Brilliant musicians obsess over the smallest details, like the exact sound of a drumstick.19 They spend hours and hours until the track sounds just right. We need to apply the same attention to the design of the health and safety services that we provide. Steve Jobs captured what this means when he said: “We made the buttons on the screen look so good you’ll want to lick them. Design is not just what it looks like and feels like. Design is how it works.”
Focus and simplicity were Steve Jobs’ mantras and I have explored how important these are to health and safety. Our focus has got to be on the outcomes and not just on the regulations. If we are to design an offer that is attractive to our customers then we have to realise that less is more, and work harder at stripping out the superfluous from what we do.
We need a clean break with the past. Overly cautious and limiting expert opinion, made in isolation from the reality of the businesses we work for, will not influence anyone. We need to develop the confidence to explain effectively who we are, what we do and what we are trying to achieve. To do this, we can “walk the straight path of simplicity, or choose the dark winding road of complexity”;20 the choice is ours.
- Roddis, P (2012): ‘Brand of opportunity’, in SHP July 2012, Vol.30 No.7 – www.shponline.co.uk/features-content/full/developing-the-profession-brand-of-opportunity
- Businesses still see H&S compliance as a burden’, in SHP August 2012, News, p8 – www.shponline.co.uk/news-content/full/businesses-still-see-h-s-compliance-as-a-burden
- Löfstedt, R (2011): Reclaiming health and safety for all: An independent review of health and safety legislation
- Reynolds, Garr (2009) – www.presentationzen.com/presentationzen/2009/09/exposing-ourselves-to-traditional-japanese-aesthetic-ideas-notions-that-may-seem-quite-foreign-to-most-of-us-is-a-goo.html
- Trout, J (2001): The Power of Simplicity: A Management Guide to Cutting Through the Nonsense and Doing Things Right, McGraw Hill
- Chazin, S (2007): Marketing Apple (eBook) – www.marketingapple.com Marketing_Apple_eBook.pdf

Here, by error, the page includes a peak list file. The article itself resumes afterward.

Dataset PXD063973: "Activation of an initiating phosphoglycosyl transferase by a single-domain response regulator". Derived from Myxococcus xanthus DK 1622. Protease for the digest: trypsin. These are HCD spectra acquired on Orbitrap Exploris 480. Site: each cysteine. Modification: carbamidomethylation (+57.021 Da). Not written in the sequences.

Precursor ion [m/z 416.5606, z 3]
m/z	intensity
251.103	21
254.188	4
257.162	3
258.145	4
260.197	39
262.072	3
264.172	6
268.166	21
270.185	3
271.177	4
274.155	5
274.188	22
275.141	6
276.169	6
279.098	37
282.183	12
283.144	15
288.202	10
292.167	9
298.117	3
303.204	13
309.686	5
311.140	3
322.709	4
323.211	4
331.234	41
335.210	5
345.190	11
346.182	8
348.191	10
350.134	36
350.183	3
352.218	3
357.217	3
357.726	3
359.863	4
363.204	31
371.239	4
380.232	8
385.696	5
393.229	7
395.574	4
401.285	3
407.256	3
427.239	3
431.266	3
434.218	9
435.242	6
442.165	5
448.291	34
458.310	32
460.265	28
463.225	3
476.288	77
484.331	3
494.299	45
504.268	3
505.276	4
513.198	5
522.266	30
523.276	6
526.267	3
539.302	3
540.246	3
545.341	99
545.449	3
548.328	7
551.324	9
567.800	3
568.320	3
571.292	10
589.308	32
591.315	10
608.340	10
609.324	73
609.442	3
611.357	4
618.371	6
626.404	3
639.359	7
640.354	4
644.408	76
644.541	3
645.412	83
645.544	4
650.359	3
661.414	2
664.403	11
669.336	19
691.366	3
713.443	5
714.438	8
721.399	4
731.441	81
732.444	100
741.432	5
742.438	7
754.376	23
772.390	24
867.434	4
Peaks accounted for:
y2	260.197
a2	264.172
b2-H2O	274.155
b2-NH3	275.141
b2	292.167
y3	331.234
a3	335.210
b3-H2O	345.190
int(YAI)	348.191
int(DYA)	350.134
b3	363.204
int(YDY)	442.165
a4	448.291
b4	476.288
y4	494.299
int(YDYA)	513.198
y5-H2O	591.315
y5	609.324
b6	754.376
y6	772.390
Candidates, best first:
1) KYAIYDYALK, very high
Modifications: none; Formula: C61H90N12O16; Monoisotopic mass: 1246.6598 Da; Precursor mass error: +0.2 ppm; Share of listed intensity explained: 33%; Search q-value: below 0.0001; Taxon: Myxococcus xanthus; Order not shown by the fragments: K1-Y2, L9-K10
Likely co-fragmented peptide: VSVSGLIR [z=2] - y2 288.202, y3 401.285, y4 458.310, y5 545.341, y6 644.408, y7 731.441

- Jonathan Ive interviewed by L’uomo Vogue magazine, April 2009
- Steve Jobs quoted in Business Week, 25 May 1998
- Peters, T (1999): The Professional Service Firm50: Fifty Ways to Transform Your ‘Department’ into a Professional Service Firm Whose Trademarks are Passion and Innovation
- Wittgenstein, L (1993): Philosophical Occasions 1912-1951, Hackett
- Welch, J and Welch, S (2005): Winning, Harper Collins
- Dormandy, Alex – http://blogs.telegraph.co.uk/technology/alexisdormandy/100007305/in-business-simplicity-is-difficult/
- Denning, S (2002): ‘RSA Lectures – How storytelling ignites action’, 23 January 2002
- Senge, P (2006): The Fifth Discipline. The heart and practice of a learning organization, Random House.
- Steve Jobs interviewed by Wired magazine in 1996 – www.wired.com/ wired/archive/4.02/jobs_pr.html
- Christensen, CM, Cook, S, and Hall, T (2005): Marketing Malpractice: The Cause and the Cure
- Senge, P (1990): ‘The leader’s new work: building learning organisations’, in Sloan Management Review, Fall 1990
- Jonathan Ive interviewed by the Daily Telegraph 23 May 2012 – www.telegraph.co.uk/technology/apple/9283706/Jonathan-Ive-interview-simplicity-isnt-simple.html
- Segall, Ken (2012): Insanely Simple. Penguin – http://kensegall.com/insanely-simple-book/
Peter Roddis has more than 25 years’ experience in health and safety.